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Triggers in advanced neurological conditions: prediction and management of the terminal phase
  1. Jamilla Hussain1,
  2. Debi Adams2,
  3. Victoria Allgar3 and
  4. Colin Campbell1
  1. 1Department of Palliative Care, St. Catherine's Hospice, Scarborough, UK
  2. 2Palliative Neurology Service, St. Catherine's Hospice, Scarborough, UK
  3. 3Department of Health Sciences, Hull York Medical School, York, UK
  1. Correspondence to Dr Jamilla Hussain, Palliative Care Team, Robert Ogden Centre, Leeds Teaching Hospitals’ NHS Trust, St. James’ University Hospital, Beckett Street, Leeds, West Yorkshire LS9 7TF, UK; jamillahussain05{at}


Context The challenge to provide a palliative care service for individuals with advanced neurological conditions is compounded by variability in disease trajectories and symptom profiles. The National End of Life Care Programme (2010) recommended seven ‘triggers’ for a palliative approach to care for patients with advanced neurological conditions.

Objectives To establish the frequency of triggers in the palliative phase, and if they could be reduced to fewer components. Management of the terminal phase also was evaluated.

Method Retrospective study of 62 consecutive patients under the care of a specialist palliative neurology service, who had died. Principle component analysis (PCA) was performed to establish the interrelationship between triggers.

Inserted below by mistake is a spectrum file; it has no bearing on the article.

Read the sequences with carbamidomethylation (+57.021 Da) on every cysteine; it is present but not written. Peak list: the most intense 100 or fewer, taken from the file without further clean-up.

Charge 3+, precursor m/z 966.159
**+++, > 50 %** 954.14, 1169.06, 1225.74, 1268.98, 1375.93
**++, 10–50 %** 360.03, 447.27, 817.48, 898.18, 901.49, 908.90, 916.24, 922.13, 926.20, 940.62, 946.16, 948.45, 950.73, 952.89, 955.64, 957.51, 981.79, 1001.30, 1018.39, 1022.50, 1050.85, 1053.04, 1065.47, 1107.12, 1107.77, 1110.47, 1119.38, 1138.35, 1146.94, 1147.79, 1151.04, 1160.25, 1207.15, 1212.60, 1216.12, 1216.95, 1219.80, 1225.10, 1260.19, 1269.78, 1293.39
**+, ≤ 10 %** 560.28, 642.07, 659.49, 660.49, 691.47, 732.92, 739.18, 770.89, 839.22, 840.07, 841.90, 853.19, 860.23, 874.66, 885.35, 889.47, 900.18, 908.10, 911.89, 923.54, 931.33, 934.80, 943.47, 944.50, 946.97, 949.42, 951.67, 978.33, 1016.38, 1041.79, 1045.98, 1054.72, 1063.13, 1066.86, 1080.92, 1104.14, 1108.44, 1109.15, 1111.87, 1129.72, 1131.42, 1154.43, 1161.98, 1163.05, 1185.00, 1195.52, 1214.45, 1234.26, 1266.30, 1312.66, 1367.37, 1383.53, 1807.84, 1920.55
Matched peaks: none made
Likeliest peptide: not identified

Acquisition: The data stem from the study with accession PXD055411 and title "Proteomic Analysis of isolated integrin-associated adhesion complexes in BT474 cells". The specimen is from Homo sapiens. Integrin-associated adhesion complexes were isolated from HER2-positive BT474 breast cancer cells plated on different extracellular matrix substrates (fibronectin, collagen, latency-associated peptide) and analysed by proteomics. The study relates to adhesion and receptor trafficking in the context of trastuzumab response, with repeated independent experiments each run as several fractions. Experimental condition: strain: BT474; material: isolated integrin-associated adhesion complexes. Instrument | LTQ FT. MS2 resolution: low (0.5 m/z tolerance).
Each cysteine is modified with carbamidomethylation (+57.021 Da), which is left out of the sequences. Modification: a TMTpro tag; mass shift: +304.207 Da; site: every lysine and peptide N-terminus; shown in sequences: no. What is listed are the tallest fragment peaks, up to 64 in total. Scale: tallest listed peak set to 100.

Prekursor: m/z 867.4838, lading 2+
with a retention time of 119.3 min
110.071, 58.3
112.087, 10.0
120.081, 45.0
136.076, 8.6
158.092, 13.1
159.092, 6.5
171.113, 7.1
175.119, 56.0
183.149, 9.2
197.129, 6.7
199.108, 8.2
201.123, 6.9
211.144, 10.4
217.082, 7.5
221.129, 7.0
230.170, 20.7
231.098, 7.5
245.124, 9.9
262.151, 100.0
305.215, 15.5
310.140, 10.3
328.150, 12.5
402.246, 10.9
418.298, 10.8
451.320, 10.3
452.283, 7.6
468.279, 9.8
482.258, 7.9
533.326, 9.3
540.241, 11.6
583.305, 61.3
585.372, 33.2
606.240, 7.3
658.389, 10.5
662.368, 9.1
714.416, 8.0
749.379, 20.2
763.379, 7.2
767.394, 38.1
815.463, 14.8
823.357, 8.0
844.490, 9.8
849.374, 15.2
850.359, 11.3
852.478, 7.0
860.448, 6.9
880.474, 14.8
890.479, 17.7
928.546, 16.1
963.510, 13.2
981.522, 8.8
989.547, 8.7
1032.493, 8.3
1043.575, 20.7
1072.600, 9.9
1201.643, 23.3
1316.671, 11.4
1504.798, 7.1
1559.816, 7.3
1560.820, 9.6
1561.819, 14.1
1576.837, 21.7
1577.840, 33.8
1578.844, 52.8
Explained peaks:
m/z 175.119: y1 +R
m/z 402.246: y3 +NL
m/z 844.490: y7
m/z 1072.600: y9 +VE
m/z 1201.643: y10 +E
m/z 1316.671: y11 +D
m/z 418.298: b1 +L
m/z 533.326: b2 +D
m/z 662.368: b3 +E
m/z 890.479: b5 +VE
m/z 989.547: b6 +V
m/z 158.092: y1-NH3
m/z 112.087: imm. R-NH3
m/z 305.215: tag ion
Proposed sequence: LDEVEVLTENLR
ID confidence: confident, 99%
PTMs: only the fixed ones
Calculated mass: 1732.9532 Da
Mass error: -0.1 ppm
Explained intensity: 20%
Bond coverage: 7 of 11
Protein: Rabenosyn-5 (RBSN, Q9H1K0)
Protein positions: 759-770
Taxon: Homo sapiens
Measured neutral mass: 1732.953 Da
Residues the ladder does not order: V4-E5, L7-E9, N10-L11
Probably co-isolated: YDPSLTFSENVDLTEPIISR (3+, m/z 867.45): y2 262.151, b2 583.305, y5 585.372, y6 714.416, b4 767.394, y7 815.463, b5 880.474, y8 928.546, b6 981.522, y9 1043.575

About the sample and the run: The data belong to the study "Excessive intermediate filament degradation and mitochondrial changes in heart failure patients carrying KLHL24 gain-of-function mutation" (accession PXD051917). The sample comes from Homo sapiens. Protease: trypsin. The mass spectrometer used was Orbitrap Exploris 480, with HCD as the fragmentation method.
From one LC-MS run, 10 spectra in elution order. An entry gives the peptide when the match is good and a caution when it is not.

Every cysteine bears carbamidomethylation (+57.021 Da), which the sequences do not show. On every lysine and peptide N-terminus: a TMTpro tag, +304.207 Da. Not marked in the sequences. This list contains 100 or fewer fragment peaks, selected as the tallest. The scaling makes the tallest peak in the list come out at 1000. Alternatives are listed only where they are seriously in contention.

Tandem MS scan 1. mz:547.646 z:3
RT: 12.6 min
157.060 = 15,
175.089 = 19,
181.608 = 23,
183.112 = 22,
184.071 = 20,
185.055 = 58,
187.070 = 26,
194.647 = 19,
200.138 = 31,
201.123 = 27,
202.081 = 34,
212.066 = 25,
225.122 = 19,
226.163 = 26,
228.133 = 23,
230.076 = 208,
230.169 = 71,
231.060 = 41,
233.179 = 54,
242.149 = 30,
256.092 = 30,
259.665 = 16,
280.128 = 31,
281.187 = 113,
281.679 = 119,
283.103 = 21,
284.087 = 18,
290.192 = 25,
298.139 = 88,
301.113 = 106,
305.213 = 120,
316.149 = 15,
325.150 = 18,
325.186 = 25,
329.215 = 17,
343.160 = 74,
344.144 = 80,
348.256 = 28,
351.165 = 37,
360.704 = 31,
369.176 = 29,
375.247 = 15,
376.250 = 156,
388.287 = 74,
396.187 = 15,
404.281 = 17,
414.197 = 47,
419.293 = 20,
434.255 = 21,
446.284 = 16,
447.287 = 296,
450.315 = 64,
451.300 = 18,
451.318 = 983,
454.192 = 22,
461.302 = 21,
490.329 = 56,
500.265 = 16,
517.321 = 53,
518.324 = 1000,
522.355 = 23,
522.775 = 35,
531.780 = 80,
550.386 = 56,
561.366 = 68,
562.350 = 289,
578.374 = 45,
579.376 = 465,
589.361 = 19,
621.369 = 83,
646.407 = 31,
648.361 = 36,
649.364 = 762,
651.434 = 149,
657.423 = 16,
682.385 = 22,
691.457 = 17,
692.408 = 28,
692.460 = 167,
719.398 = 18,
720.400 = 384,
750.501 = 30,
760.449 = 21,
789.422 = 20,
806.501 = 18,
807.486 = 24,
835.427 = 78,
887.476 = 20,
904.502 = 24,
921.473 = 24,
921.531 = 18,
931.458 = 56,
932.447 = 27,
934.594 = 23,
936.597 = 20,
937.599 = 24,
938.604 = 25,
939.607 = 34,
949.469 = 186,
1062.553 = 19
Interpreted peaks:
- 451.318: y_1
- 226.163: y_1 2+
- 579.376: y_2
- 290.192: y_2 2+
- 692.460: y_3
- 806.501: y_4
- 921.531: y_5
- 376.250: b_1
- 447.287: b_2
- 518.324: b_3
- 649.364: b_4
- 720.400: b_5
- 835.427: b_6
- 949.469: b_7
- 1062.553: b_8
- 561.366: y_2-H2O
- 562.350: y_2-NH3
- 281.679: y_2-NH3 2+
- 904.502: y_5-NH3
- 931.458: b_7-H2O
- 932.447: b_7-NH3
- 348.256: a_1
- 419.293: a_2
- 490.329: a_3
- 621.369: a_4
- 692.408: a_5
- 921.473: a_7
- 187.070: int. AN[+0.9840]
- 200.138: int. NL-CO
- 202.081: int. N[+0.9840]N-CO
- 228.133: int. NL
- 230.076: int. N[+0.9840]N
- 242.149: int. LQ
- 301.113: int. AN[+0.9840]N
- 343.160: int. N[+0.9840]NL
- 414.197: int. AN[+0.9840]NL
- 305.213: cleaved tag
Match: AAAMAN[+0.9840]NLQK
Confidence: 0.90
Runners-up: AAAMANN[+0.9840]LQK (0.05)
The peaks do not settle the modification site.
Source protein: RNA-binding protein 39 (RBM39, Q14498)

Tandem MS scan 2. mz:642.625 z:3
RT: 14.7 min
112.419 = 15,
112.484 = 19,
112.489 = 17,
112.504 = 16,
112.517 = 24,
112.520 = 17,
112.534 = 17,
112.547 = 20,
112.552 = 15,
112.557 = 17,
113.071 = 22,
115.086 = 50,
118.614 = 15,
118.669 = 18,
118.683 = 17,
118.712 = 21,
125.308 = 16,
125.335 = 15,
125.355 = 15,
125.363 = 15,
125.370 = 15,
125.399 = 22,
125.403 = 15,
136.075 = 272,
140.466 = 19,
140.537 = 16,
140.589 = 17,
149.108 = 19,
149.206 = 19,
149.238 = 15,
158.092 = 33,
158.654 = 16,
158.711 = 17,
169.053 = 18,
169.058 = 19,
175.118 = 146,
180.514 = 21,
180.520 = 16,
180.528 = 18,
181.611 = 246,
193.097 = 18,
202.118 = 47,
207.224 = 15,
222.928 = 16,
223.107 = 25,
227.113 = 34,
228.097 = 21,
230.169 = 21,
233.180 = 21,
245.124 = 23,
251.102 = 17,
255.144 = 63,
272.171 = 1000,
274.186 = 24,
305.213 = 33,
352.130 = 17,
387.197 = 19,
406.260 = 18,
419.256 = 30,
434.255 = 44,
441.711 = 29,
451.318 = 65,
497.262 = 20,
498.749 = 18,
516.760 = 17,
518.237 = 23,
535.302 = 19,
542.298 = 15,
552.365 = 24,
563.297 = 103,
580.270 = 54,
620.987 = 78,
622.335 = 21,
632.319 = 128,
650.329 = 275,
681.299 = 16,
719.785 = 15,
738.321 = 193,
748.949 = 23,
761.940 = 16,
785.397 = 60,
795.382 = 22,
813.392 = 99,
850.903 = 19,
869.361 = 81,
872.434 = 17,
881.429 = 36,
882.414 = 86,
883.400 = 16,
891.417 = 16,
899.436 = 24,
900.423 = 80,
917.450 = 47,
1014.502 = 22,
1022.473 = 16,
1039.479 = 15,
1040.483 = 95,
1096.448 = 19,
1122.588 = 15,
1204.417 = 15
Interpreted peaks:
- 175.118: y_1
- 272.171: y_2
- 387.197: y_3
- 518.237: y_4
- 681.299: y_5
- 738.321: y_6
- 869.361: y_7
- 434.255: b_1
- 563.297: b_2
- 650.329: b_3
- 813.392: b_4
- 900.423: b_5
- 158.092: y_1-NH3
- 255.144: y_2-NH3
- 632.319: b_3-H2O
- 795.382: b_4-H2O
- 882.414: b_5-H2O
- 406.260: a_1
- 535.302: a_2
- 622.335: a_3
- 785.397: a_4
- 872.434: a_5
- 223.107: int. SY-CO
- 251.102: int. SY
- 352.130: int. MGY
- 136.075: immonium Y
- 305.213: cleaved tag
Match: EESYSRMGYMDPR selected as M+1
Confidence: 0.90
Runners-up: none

Results Frequency of triggers increased as each patient approached death. PCA found that four symptom components explained 76.8% of the variance. These represented: rapid physical decline; significant complex symptoms, including pain; infection in combination with cognitive impairment; and risk of aspiration. Median follow-up under the palliative care service was 336 days. In 56.5% of patients, the cause of death was pneumonia. The terminal phase was recognised in 72.6%. The duration of the terminal phase was 8.8 days on average, and the Liverpool Care of the dying Pathway was commenced in 33.9%. All carers were offered bereavement support.

Conclusions Referral criteria based on the triggers can facilitate appropriate and timely patient access to palliative care. The components deduced through PCA have face validity; however larger studies prospectively validating the triggers are required. Closer scrutiny of the terminal phase is necessary to optimise management.

  • End-of-life
  • Terminal care
  • Prognosis
  • Neurological conditions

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